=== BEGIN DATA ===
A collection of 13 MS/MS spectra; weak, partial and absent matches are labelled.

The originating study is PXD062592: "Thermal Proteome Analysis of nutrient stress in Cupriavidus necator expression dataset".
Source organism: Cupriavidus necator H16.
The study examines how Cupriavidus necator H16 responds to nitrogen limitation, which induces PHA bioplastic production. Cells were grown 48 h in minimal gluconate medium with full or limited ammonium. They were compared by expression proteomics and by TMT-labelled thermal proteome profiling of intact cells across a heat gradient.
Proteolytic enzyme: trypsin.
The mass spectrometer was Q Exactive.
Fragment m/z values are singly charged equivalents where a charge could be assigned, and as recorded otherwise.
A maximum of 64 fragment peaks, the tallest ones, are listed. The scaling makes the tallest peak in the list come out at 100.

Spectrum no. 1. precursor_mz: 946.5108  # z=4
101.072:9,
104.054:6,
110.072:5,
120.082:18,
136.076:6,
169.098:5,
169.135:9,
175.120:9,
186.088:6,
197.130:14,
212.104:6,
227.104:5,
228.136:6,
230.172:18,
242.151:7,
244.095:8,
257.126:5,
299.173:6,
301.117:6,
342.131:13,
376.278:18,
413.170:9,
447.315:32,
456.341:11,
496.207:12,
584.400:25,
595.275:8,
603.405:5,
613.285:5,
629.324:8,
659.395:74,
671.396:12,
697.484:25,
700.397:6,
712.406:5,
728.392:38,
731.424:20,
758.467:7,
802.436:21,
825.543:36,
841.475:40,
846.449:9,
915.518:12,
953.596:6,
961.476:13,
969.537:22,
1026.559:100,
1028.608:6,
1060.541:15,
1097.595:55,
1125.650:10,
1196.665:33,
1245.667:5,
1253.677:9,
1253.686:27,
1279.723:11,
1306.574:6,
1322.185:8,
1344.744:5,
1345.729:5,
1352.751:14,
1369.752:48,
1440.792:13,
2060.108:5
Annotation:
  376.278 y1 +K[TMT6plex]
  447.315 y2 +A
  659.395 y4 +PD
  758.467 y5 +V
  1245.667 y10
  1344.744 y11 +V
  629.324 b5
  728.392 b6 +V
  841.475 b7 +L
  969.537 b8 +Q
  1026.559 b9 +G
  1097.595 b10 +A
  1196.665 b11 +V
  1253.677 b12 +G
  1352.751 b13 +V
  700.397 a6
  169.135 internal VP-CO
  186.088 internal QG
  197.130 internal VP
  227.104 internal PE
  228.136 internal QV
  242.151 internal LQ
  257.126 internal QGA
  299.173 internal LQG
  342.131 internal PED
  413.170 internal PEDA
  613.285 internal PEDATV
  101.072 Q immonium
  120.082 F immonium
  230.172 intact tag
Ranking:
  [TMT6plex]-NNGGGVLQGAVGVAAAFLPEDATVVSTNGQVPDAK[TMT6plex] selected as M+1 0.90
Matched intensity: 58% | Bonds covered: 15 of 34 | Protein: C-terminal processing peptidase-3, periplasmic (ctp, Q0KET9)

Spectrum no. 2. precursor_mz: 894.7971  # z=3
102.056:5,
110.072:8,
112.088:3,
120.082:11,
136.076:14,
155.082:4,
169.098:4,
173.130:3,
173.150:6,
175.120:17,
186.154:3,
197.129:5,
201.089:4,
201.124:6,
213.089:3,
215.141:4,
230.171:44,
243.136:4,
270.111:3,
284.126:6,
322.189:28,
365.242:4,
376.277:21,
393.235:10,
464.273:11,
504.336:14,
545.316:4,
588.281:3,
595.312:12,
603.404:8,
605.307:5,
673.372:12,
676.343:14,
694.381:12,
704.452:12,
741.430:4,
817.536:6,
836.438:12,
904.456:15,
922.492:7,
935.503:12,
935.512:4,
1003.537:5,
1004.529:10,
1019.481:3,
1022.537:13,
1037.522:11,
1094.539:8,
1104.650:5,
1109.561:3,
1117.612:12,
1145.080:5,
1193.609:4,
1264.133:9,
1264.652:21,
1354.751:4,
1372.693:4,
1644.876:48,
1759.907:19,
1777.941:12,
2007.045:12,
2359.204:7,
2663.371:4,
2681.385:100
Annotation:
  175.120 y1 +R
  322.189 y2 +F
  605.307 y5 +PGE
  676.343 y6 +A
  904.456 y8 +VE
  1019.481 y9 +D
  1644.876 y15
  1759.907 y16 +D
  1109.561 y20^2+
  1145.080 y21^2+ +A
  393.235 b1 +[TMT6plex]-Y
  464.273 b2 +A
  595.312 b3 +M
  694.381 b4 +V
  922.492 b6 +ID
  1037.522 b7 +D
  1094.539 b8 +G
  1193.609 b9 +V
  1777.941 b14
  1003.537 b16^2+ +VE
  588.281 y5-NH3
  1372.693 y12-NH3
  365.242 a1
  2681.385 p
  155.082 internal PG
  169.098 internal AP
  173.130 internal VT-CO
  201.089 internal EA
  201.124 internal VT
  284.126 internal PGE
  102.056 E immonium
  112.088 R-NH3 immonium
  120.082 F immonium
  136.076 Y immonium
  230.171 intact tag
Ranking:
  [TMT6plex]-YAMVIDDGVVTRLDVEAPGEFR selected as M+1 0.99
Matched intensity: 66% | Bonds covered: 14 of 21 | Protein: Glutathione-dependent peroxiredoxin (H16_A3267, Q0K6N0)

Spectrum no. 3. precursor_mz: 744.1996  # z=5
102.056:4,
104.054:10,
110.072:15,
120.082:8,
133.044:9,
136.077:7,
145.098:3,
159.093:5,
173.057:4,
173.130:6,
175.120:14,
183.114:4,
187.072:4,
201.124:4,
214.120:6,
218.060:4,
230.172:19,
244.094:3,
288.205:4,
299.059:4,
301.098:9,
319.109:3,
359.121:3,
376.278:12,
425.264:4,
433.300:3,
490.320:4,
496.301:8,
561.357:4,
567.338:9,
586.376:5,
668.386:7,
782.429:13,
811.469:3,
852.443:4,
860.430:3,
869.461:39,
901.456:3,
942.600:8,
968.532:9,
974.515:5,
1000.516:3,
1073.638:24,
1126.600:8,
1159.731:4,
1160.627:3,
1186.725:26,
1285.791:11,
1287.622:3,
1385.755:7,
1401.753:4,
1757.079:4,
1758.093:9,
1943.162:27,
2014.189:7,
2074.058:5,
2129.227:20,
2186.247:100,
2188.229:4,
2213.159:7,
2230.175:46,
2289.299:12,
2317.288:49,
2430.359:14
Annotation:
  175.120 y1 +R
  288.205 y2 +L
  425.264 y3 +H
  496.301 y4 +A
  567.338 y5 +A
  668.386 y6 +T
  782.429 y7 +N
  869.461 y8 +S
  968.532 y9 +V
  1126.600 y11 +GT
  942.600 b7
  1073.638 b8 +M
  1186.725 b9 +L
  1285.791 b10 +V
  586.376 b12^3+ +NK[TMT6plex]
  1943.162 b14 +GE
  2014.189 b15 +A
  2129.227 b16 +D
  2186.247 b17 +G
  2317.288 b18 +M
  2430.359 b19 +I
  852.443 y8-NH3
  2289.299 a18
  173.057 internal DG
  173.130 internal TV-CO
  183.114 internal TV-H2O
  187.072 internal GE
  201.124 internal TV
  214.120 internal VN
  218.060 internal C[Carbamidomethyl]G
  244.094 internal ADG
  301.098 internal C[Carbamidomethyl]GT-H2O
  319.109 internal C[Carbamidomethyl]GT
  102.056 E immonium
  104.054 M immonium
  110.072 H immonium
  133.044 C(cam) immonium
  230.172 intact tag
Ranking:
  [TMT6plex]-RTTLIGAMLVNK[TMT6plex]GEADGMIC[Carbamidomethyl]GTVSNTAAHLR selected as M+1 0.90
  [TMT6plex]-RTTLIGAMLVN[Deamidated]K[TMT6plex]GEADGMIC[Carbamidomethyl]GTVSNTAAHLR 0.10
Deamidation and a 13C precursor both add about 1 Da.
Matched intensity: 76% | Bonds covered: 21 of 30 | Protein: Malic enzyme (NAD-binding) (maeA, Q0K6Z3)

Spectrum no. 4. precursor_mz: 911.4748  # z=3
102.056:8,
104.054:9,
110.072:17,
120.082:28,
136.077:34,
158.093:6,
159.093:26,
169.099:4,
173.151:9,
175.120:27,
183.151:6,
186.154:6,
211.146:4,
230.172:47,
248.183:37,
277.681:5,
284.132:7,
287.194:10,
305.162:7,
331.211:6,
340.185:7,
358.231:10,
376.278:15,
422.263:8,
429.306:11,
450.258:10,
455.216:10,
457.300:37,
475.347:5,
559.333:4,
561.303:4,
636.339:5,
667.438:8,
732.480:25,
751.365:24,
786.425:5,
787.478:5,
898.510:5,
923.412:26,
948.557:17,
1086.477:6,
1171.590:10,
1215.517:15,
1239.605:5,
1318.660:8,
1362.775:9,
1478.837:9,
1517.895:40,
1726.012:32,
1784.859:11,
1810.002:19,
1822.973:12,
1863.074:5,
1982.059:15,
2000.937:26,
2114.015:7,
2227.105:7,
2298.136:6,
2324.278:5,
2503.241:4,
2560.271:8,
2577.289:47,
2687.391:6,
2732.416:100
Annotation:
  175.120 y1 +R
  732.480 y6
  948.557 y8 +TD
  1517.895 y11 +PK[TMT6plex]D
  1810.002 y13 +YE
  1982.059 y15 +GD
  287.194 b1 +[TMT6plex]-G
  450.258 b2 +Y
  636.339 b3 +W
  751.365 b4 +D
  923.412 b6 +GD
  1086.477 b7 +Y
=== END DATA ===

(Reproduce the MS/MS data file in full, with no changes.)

A collection of 13 MS/MS spectra; weak, partial and absent matches are labelled.

The originating study is PXD062592: "Thermal Proteome Analysis of nutrient stress in Cupriavidus necator expression dataset".
Source organism: Cupriavidus necator H16.
The study examines how Cupriavidus necator H16 responds to nitrogen limitation, which induces PHA bioplastic production. Cells were grown 48 h in minimal gluconate medium with full or limited ammonium. They were compared by expression proteomics and by TMT-labelled thermal proteome profiling of intact cells across a heat gradient.
Proteolytic enzyme: trypsin.
The mass spectrometer was Q Exactive.
Fragment m/z values are singly charged equivalents where a charge could be assigned, and as recorded otherwise.
A maximum of 64 fragment peaks, the tallest ones, are listed. The scaling makes the tallest peak in the list come out at 100.

Spectrum no. 1. precursor_mz: 946.5108  # z=4
101.072:9,
104.054:6,
110.072:5,
120.082:18,
136.076:6,
169.098:5,
169.135:9,
175.120:9,
186.088:6,
197.130:14,
212.104:6,
227.104:5,
228.136:6,
230.172:18,
242.151:7,
244.095:8,
257.126:5,
299.173:6,
301.117:6,
342.131:13,
376.278:18,
413.170:9,
447.315:32,
456.341:11,
496.207:12,
584.400:25,
595.275:8,
603.405:5,
613.285:5,
629.324:8,
659.395:74,
671.396:12,
697.484:25,
700.397:6,
712.406:5,
728.392:38,
731.424:20,
758.467:7,
802.436:21,
825.543:36,
841.475:40,
846.449:9,
915.518:12,
953.596:6,
961.476:13,
969.537:22,
1026.559:100,
1028.608:6,
1060.541:15,
1097.595:55,
1125.650:10,
1196.665:33,
1245.667:5,
1253.677:9,
1253.686:27,
1279.723:11,
1306.574:6,
1322.185:8,
1344.744:5,
1345.729:5,
1352.751:14,
1369.752:48,
1440.792:13,
2060.108:5
Annotation:
  376.278 y1 +K[TMT6plex]
  447.315 y2 +A
  659.395 y4 +PD
  758.467 y5 +V
  1245.667 y10
  1344.744 y11 +V
  629.324 b5
  728.392 b6 +V
  841.475 b7 +L
  969.537 b8 +Q
  1026.559 b9 +G
  1097.595 b10 +A
  1196.665 b11 +V
  1253.677 b12 +G
  1352.751 b13 +V
  700.397 a6
  169.135 internal VP-CO
  186.088 internal QG
  197.130 internal VP
  227.104 internal PE
  228.136 internal QV
  242.151 internal LQ
  257.126 internal QGA
  299.173 internal LQG
  342.131 internal PED
  413.170 internal PEDA
  613.285 internal PEDATV
  101.072 Q immonium
  120.082 F immonium
  230.172 intact tag
Ranking:
  [TMT6plex]-NNGGGVLQGAVGVAAAFLPEDATVVSTNGQVPDAK[TMT6plex] selected as M+1 0.90
Matched intensity: 58% | Bonds covered: 15 of 34 | Protein: C-terminal processing peptidase-3, periplasmic (ctp, Q0KET9)

Spectrum no. 2. precursor_mz: 894.7971  # z=3
102.056:5,
110.072:8,
112.088:3,
120.082:11,
136.076:14,
155.082:4,
169.098:4,
173.130:3,
173.150:6,
175.120:17,
186.154:3,
197.129:5,
201.089:4,
201.124:6,
213.089:3,
215.141:4,
230.171:44,
243.136:4,
270.111:3,
284.126:6,
322.189:28,
365.242:4,
376.277:21,
393.235:10,
464.273:11,
504.336:14,
545.316:4,
588.281:3,
595.312:12,
603.404:8,
605.307:5,
673.372:12,
676.343:14,
694.381:12,
704.452:12,
741.430:4,
817.536:6,
836.438:12,
904.456:15,
922.492:7,
935.503:12,
935.512:4,
1003.537:5,
1004.529:10,
1019.481:3,
1022.537:13,
1037.522:11,
1094.539:8,
1104.650:5,
1109.561:3,
1117.612:12,
1145.080:5,
1193.609:4,
1264.133:9,
1264.652:21,
1354.751:4,
1372.693:4,
1644.876:48,
1759.907:19,
1777.941:12,
2007.045:12,
2359.204:7,
2663.371:4,
2681.385:100
Annotation:
  175.120 y1 +R
  322.189 y2 +F
  605.307 y5 +PGE
  676.343 y6 +A
  904.456 y8 +VE
  1019.481 y9 +D
  1644.876 y15
  1759.907 y16 +D
  1109.561 y20^2+
  1145.080 y21^2+ +A
  393.235 b1 +[TMT6plex]-Y
  464.273 b2 +A
  595.312 b3 +M
  694.381 b4 +V
  922.492 b6 +ID
  1037.522 b7 +D
  1094.539 b8 +G
  1193.609 b9 +V
  1777.941 b14
  1003.537 b16^2+ +VE
  588.281 y5-NH3
  1372.693 y12-NH3
  365.242 a1
  2681.385 p
  155.082 internal PG
  169.098 internal AP
  173.130 internal VT-CO
  201.089 internal EA
  201.124 internal VT
  284.126 internal PGE
  102.056 E immonium
  112.088 R-NH3 immonium
  120.082 F immonium
  136.076 Y immonium
  230.171 intact tag
Ranking:
  [TMT6plex]-YAMVIDDGVVTRLDVEAPGEFR selected as M+1 0.99
Matched intensity: 66% | Bonds covered: 14 of 21 | Protein: Glutathione-dependent peroxiredoxin (H16_A3267, Q0K6N0)

Spectrum no. 3. precursor_mz: 744.1996  # z=5
102.056:4,
104.054:10,
110.072:15,
120.082:8,
133.044:9,
136.077:7,
145.098:3,
159.093:5,
173.057:4,
173.130:6,
175.120:14,
183.114:4,
187.072:4,
201.124:4,
214.120:6,
218.060:4,
230.172:19,
244.094:3,
288.205:4,
299.059:4,
301.098:9,
319.109:3,
359.121:3,
376.278:12,
425.264:4,
433.300:3,
490.320:4,
496.301:8,
561.357:4,
567.338:9,
586.376:5,
668.386:7,
782.429:13,
811.469:3,
852.443:4,
860.430:3,
869.461:39,
901.456:3,
942.600:8,
968.532:9,
974.515:5,
1000.516:3,
1073.638:24,
1126.600:8,
1159.731:4,
1160.627:3,
1186.725:26,
1285.791:11,
1287.622:3,
1385.755:7,
1401.753:4,
1757.079:4,
1758.093:9,
1943.162:27,
2014.189:7,
2074.058:5,
2129.227:20,
2186.247:100,
2188.229:4,
2213.159:7,
2230.175:46,
2289.299:12,
2317.288:49,
2430.359:14
Annotation:
  175.120 y1 +R
  288.205 y2 +L
  425.264 y3 +H
  496.301 y4 +A
  567.338 y5 +A
  668.386 y6 +T
  782.429 y7 +N
  869.461 y8 +S
  968.532 y9 +V
  1126.600 y11 +GT
  942.600 b7
  1073.638 b8 +M
  1186.725 b9 +L
  1285.791 b10 +V
  586.376 b12^3+ +NK[TMT6plex]
  1943.162 b14 +GE
  2014.189 b15 +A
  2129.227 b16 +D
  2186.247 b17 +G
  2317.288 b18 +M
  2430.359 b19 +I
  852.443 y8-NH3
  2289.299 a18
  173.057 internal DG
  173.130 internal TV-CO
  183.114 internal TV-H2O
  187.072 internal GE
  201.124 internal TV
  214.120 internal VN
  218.060 internal C[Carbamidomethyl]G
  244.094 internal ADG
  301.098 internal C[Carbamidomethyl]GT-H2O
  319.109 internal C[Carbamidomethyl]GT
  102.056 E immonium
  104.054 M immonium
  110.072 H immonium
  133.044 C(cam) immonium
  230.172 intact tag
Ranking:
  [TMT6plex]-RTTLIGAMLVNK[TMT6plex]GEADGMIC[Carbamidomethyl]GTVSNTAAHLR selected as M+1 0.90
  [TMT6plex]-RTTLIGAMLVN[Deamidated]K[TMT6plex]GEADGMIC[Carbamidomethyl]GTVSNTAAHLR 0.10
Deamidation and a 13C precursor both add about 1 Da.
Matched intensity: 76% | Bonds covered: 21 of 30 | Protein: Malic enzyme (NAD-binding) (maeA, Q0K6Z3)

Spectrum no. 4. precursor_mz: 911.4748  # z=3
102.056:8,
104.054:9,
110.072:17,
120.082:28,
136.077:34,
158.093:6,
159.093:26,
169.099:4,
173.151:9,
175.120:27,
183.151:6,
186.154:6,
211.146:4,
230.172:47,
248.183:37,
277.681:5,
284.132:7,
287.194:10,
305.162:7,
331.211:6,
340.185:7,
358.231:10,
376.278:15,
422.263:8,
429.306:11,
450.258:10,
455.216:10,
457.300:37,
475.347:5,
559.333:4,
561.303:4,
636.339:5,
667.438:8,
732.480:25,
751.365:24,
786.425:5,
787.478:5,
898.510:5,
923.412:26,
948.557:17,
1086.477:6,
1171.590:10,
1215.517:15,
1239.605:5,
1318.660:8,
1362.775:9,
1478.837:9,
1517.895:40,
1726.012:32,
1784.859:11,
1810.002:19,
1822.973:12,
1863.074:5,
1982.059:15,
2000.937:26,
2114.015:7,
2227.105:7,
2298.136:6,
2324.278:5,
2503.241:4,
2560.271:8,
2577.289:47,
2687.391:6,
2732.416:100
Annotation:
  175.120 y1 +R
  732.480 y6
  948.557 y8 +TD
  1517.895 y11 +PK[TMT6plex]D
  1810.002 y13 +YE
  1982.059 y15 +GD
  287.194 b1 +[TMT6plex]-G
  450.258 b2 +Y
  636.339 b3 +W
  751.365 b4 +D
  923.412 b6 +GD
  1086.477 b7 +Y